How to Measure “Branding”?

Yes, I’m a big believer in brands and branding. Yes, I put the latter in air quotes in the title of this piece. No, I’m not questioning the importance or existence of branding. If anything, what should be in air quotes is the phrase “measuring branding.”

Measuring branding. It’s a famously squishy topic. Most universally recognize the importance of brands. The Nikes, Apples, and Starbucks of the world have seen to this. But when leaders internally rightfully ask marketers about ROI and accountability …? Crickets. We don’t know what to say.

On one hand, there’s usually a plea that “You can’t always measure the awesomeness that is a great brand.” However, this is often a veneer meant to hide the availability of relevant metrics and key performance indicators. On the other hand, measuring branding as a premise doesn’t quite put the focus where it should be. Hence my use of air quotes.

So how can we get better at measuring branding or something like it?

First, Some Definitions

“Hi, my name is Nick and I’m a word nerd.” (Hi, Nick!) As we strive to get our arms around better measurement, definitions can be foundational and provide a much-needed level set. When it comes to branding we often say … well, branding. But I think we can do better than that.

To many, when you say branding—especially in the Midwest, it conjures up images of branding cattle. While this is a related practice with a relevant correlation to our work (identifying products and communicating value), it’s practiced very differently. Branding livestock is something done to another passive, captive party. Just ask the cow.

What most of us in branding and marketing are doing today is something more complex and dynamic. We’re building something with meaning that stands out in our crowded, distracted world. And we’re often building this with our customers and the community at large.

That’s why I prefer to label this work as brand building. When building something, it’s best to start with a goal in mind. This insight gets us a step closer to measurement.

What’s Your Brand Doing—or Trying to Do?

More word-nerdery! To better measure brand success, we need to connect our goal or objective to the brand. This helps get us beyond the general squishiness of “measuring branding” and closer to meaningful metrics. Closer to what is actually happening as a result of the brand that’s been built.

Here are some of the more common and measurable aspects of brand building:

  • Brand awareness—More often than not, brand-building itself is an effort to increase your awareness in the marketplace. Whether you’re starting from scratch or a less-than-desirable share of the market, your key performance indicators are always the same. What does your market share look like before your brand-building efforts and what does it look like now? This could be anything from website traffic to social share of voice.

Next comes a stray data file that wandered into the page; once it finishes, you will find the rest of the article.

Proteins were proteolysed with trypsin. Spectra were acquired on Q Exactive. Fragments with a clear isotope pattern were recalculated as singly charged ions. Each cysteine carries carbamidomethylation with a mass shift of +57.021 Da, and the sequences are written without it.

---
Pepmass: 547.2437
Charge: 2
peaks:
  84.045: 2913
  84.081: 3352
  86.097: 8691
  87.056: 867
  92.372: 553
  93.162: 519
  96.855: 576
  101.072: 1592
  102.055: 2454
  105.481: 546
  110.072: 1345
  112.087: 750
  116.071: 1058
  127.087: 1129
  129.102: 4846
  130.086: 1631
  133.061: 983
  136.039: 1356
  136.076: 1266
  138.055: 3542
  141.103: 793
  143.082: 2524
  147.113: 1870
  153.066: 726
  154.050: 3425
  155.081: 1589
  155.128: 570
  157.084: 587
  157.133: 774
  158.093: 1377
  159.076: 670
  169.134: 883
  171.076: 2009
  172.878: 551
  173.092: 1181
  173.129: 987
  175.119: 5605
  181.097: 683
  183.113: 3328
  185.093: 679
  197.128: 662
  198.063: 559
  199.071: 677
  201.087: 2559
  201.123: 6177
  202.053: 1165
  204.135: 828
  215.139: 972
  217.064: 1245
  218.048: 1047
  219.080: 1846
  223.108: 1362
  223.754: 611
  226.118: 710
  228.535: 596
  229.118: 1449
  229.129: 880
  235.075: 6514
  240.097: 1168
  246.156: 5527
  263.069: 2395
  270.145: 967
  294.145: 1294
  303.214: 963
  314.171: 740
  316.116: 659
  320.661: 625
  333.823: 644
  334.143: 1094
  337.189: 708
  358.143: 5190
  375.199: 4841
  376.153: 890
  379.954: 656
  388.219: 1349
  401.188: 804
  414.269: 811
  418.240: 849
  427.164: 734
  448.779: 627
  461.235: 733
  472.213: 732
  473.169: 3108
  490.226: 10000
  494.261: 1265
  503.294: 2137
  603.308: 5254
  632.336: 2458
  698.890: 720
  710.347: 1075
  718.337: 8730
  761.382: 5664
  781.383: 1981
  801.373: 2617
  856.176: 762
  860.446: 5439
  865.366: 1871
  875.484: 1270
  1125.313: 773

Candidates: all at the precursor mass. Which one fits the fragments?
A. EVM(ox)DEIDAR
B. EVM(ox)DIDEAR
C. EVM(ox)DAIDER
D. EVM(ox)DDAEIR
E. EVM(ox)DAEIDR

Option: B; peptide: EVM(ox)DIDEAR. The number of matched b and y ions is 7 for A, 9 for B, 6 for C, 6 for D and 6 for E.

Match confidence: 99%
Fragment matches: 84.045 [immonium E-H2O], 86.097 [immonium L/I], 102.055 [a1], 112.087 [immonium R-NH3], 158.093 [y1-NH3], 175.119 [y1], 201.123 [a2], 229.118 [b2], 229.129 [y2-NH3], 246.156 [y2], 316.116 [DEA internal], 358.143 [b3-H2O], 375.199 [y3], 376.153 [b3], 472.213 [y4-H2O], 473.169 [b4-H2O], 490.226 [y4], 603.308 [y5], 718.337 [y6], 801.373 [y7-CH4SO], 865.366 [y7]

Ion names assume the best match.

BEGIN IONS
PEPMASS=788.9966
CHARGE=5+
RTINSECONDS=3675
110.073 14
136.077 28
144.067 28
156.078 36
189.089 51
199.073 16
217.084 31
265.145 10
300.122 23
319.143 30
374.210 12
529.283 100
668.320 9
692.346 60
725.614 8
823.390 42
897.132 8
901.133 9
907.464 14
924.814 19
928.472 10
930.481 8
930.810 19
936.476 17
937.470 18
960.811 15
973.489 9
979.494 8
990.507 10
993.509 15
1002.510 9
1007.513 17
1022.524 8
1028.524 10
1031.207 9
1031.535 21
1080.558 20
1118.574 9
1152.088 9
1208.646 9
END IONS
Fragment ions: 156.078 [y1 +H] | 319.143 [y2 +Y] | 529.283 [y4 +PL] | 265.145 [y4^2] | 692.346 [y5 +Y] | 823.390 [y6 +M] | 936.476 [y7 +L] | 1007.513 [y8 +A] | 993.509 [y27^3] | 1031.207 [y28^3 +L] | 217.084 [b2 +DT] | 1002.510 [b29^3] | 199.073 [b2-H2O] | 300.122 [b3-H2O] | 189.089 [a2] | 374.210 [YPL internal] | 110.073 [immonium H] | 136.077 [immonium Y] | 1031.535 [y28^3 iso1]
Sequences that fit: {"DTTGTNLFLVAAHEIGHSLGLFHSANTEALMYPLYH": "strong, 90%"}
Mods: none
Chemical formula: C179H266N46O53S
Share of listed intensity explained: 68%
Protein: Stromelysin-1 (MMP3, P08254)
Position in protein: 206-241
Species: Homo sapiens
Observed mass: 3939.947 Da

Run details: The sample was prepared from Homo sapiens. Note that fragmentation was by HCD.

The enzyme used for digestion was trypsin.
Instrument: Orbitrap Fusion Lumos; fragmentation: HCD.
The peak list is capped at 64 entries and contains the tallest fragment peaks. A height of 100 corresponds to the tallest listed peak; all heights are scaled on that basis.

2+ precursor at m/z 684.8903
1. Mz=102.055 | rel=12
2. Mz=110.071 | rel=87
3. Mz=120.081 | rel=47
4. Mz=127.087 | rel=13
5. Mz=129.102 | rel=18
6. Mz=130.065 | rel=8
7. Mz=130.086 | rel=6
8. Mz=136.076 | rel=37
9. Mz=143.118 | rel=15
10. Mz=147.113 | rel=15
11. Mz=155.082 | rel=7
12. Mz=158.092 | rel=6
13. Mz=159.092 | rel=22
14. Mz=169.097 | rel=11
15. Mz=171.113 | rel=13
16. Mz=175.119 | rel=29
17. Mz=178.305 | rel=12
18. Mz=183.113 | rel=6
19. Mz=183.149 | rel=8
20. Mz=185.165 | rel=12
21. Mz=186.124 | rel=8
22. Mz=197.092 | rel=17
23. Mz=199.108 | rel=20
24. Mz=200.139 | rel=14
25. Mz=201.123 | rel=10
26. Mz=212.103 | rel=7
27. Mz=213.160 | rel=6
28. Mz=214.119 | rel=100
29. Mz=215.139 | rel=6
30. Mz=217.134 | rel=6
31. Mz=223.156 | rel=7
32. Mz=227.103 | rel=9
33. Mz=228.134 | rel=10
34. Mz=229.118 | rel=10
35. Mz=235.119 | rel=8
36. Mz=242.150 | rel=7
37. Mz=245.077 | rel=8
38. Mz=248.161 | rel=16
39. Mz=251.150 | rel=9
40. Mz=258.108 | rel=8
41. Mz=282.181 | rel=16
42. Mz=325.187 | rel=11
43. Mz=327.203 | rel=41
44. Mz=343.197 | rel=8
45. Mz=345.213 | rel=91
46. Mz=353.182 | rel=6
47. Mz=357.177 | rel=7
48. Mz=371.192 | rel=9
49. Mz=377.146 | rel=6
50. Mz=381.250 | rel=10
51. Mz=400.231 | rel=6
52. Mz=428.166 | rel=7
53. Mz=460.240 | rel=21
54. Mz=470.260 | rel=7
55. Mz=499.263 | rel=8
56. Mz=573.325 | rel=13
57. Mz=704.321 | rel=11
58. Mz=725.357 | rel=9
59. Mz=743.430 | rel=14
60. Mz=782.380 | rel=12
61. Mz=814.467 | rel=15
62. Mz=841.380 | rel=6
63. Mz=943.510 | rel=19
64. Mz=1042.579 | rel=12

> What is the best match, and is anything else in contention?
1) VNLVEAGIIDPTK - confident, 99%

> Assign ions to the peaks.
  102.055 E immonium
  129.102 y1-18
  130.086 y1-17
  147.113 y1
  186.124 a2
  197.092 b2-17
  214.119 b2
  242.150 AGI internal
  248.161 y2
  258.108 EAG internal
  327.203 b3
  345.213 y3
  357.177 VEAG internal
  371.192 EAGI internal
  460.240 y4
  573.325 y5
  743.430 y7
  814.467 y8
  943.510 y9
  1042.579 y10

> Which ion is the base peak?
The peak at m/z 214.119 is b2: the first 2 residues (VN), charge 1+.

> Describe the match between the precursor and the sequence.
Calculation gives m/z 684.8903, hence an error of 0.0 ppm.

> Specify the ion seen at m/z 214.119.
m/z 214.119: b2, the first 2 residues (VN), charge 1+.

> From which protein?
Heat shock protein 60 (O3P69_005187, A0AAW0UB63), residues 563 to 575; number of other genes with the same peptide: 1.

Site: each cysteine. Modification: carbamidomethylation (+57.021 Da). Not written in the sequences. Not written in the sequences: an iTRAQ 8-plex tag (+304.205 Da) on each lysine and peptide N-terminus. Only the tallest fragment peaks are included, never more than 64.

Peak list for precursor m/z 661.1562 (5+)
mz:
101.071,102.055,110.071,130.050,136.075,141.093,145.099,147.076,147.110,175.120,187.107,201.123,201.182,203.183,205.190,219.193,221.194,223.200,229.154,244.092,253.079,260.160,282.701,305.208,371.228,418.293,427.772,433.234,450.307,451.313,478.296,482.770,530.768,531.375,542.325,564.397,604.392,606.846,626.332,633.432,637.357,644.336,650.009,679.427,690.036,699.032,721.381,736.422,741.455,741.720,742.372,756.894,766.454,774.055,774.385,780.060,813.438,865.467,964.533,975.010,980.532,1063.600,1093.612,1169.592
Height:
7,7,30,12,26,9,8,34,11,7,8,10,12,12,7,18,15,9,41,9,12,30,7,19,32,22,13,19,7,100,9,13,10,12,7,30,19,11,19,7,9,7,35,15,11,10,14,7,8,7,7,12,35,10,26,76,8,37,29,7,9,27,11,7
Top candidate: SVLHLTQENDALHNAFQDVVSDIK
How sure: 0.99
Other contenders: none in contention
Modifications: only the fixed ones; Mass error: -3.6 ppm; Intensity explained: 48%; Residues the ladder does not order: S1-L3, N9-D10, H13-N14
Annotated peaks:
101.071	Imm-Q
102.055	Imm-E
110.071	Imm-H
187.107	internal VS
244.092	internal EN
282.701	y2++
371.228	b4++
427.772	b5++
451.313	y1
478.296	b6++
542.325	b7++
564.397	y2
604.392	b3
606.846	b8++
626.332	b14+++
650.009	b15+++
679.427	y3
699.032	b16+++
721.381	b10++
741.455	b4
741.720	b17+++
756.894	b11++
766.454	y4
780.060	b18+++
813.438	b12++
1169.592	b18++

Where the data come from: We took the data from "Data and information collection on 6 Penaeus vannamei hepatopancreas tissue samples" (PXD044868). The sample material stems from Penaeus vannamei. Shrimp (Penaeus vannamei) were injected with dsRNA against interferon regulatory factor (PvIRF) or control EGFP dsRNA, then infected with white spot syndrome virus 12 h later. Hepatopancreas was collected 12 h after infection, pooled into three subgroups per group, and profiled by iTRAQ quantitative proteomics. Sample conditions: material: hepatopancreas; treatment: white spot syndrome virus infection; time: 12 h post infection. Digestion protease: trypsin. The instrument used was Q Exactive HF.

• Brand growth—Similar to brand awareness, this goal speaks to enhancing the brand in new markets or new segments of a market. Once again, your key performance indicators would be awareness-based. Where did you start out and where did you end up?
  • Brand loyalty—Loyalty adds the dimensions of time and frequency to your customers’ connection to your brand. How many have kept buying year after year? Are they purchasing more or escalating their commitment to your brand? 
  • Brand protection—When crisis strikes your brand, you can measure your intervention efforts by looking at similar before-and-after data sets to determine if your brand is holding steady or losing ground.

This list isn’t everything by any means. Sometimes you’re using brand to have an impact on sales. And if you have a clearly defined sales funnel, you may be able to connect brand to your overall demand generation efforts. But brand doesn’t start and stop at the sales funnel.

In the end, you have to make sure your definition of brand and brand-building is as active as possible. “Remember that your brand is a verb,” writes Denise Lee Yohn in her book What Great Brands Do. “Your brand is not your image. Your brand is what you do.”

Brands are both powerful and measurable. However, there’s no way around the hard work. Nike, Apple, and Starbucks didn’t appear on the scene as fully formed brands with fiercely loyal customers. These relationships were built and carefully managed over time.

The same holds true for measuring your brand’s success. There are no easy metrics like followers or likes that you can quickly grab and share. You have to ask and answer the hard questions to get at something meaningful to your organization and its unique goals.

As Tom Hanks’s character coaches in A League of Their Own, “It’s supposed to be hard. If it wasn’t hard everyone would do it. The hard is what makes it great.” Answering your own hard questions can help ensure that your brand is a great brand—and a measurable brand—for years to come.